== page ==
The assets auctioned from a $7bn (£3.5bn) SIV formerly known as Cheyne Finance this week drew bids that would pay only 44 cents in the dollar if investors opted for a cash exit from the vehicle, it was revealed on Thursday.
Cheyne, now known as SIV Porfolio, was one of the first of its kind to enter receivership and its restructuring is being watched by investors in global markets for complex debt products as a pricing guide. SIVs are vehicles that borrow short-term debt to invest in longer-term debt assets.
Under the restructuring, the auction will fund cash payouts for investors who want them. Any unsold assets will be transferred to a new fund set up by Goldman Sachs.
Receivers at Deloitte & Touche put up assets with a face value of $1.8bn for auction this week.
In spite of the low prices at the auction, more creditors in Cheyne Finance are expected to opt for the cash payout than indicated interest before the auction, illustrating that it is a better result than initially expected.
More than $170bn is still stuck in SIVs, which have been decimated by the credit crisis as the value of their holdings of financial debt and structured bonds has fallen and their sources of cheap short-term funding have dried up.
At its peak the SIV industry, led by banks such as Citigroup and HSBC, had more than $400bn of assets.
Creditors in SIV Portfolio have been struggling for nearly a year to recover their investments.
Creditors have also received cash pay-downs during the process – and could recover more than 60 cents in the dollar overall for their claims.
Eleven investment banks took part in the auction. Any assets sold are likely to go to more than one investment bank.
Goldman’s proposed reorganisation of Cheyne Finance is the first of a number of deals that could see about $18bn worth of SIV assets restructured in the coming months.
Rhinebridge, a SIV formerly run by German bank IKB, will go through a similar auction process later this month.
Naked Capitalism commentary: I would be curious to get reader input on this one, but my impression, based on looking back to some of the discussion of the famed, stillborn rescue plan sponsored by the Treasury, the MLEC, the results of this restructuring are even worse than anyoe would have contemplated back then.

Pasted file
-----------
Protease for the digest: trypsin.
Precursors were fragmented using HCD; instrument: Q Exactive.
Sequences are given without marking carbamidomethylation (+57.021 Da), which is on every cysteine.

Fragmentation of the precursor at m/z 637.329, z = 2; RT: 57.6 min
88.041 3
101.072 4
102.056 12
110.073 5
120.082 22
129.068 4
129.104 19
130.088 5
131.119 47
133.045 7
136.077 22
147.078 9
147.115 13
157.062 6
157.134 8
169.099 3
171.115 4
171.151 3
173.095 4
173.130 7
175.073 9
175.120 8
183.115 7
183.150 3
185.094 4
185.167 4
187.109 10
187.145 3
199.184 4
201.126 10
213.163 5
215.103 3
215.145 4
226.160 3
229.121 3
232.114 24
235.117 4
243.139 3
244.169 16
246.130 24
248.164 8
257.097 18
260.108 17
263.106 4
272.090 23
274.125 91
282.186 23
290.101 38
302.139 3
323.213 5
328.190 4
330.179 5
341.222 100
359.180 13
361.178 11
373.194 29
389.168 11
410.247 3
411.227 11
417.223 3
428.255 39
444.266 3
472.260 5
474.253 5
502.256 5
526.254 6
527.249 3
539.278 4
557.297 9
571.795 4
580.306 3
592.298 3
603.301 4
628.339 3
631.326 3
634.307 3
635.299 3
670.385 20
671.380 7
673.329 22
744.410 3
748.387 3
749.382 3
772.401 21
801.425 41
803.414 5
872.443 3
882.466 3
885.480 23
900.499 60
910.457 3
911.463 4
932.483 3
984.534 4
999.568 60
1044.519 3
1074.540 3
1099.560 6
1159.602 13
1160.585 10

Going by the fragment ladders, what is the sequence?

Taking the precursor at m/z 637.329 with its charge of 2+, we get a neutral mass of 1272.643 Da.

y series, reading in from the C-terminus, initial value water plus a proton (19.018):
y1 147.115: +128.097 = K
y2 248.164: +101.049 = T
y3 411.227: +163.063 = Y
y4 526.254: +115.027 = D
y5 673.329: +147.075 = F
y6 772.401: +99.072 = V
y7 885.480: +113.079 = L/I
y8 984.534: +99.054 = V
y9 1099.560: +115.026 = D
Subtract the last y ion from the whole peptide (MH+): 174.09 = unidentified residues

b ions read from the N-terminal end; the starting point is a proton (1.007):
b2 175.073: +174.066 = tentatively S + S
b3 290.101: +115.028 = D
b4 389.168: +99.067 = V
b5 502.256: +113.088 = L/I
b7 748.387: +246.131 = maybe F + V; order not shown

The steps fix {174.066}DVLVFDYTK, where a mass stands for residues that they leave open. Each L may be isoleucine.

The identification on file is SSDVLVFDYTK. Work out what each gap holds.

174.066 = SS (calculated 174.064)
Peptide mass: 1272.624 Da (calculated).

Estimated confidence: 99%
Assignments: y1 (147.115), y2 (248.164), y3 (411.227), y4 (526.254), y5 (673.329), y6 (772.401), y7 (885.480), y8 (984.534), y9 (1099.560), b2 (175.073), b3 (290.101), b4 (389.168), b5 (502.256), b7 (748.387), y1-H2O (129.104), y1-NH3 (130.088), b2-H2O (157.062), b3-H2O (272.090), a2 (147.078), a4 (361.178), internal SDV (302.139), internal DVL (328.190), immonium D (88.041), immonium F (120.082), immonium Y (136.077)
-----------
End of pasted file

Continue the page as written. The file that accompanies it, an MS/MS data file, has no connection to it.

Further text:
Now admittedly, Cheyne hit the wall, so one must assume that its assets or its leverage were worse than the norm for SIVs. And since it declared bankruptcy, it is possible, indeed likely, that it tried selling assets to satisfy its creditors. Companies in trouble usually have to sell their best assets first. So what remained was almost certain to be worse than the norm.
Having given those caveats, let's go over why this is still a truly dreadful outcome. Remember, SIVs funded short. Most of their funding (over 90% in the common structures) was commercial paper; 4-5% was medium term notes; the rest was equity. Some structures had more layers under the CP; older structures had a much higher percentage of MTN and less CP.
To give some benchmarks: as of mid-November, when the SIV crisis was in full swing, Fitch reported that the net asset value of SIVs it rated had fallen to 69.7% versus 71% the month prior.
That does not mean what you think it means (unless you happen to be a structured finance professional). The net asset value figure represents the value to medium term note holders (in most structures) who are subordinate to senior debt (generally commercial paper), NOT the value of asset of the vehicle as a whole ("net asset value" roughly means "value net of senior debt"). As Fitch explained:
As the prices of the underlying assets of the SIV decline the NAV of the capital note reduces at a magnified level due to the 14 times leverage found on average within the SIV market. Hence, a 0.5% price drop on all assets across the portfolio would result in the NAV declining by 7%.
Thus the 69.7% NAV is tantamount to the vehicle's entire assets being at 97.7% of face value.
Another benchmark: in December, one of the reasons that the SIV rescue fell apart was the inability to agree on terms that would satisfy SIV sponsors (ie, they wouldn't take too much of a bath, or better yet, could disguise losses) yet price the SIv assets at a level that would be enticing to potential investors. BlackRock, to have been the manager of the entity, was going to acquire only the better assets out of the SIVs (what sort of solution was that?) and pay only 92 cents on the dollar in cash of a "market" price (based on the sale of a small amount, so it would be somewhat flattering), the rest being in notes whose value depended on how the assets fared. Blackrock's fees were also a sticking point.
Nevertheless, say the fees were 2%. 90 cents on the dollar is a far cry from 44.
Some elements of the overall SIV situation differ from those facing Cheyne, so the two are less than directly comparable. Nevertheless, the fear of the backers of the failed MLEC plan was that SIV liquidations would lead to fire-sale prices. I imagine that 44% of fund value falls below what they would have seen last autumn as a worst case scenario.
Other banks may be carrying similar assets at higher marks. If so, the Cheyne auction will lead to writedowns.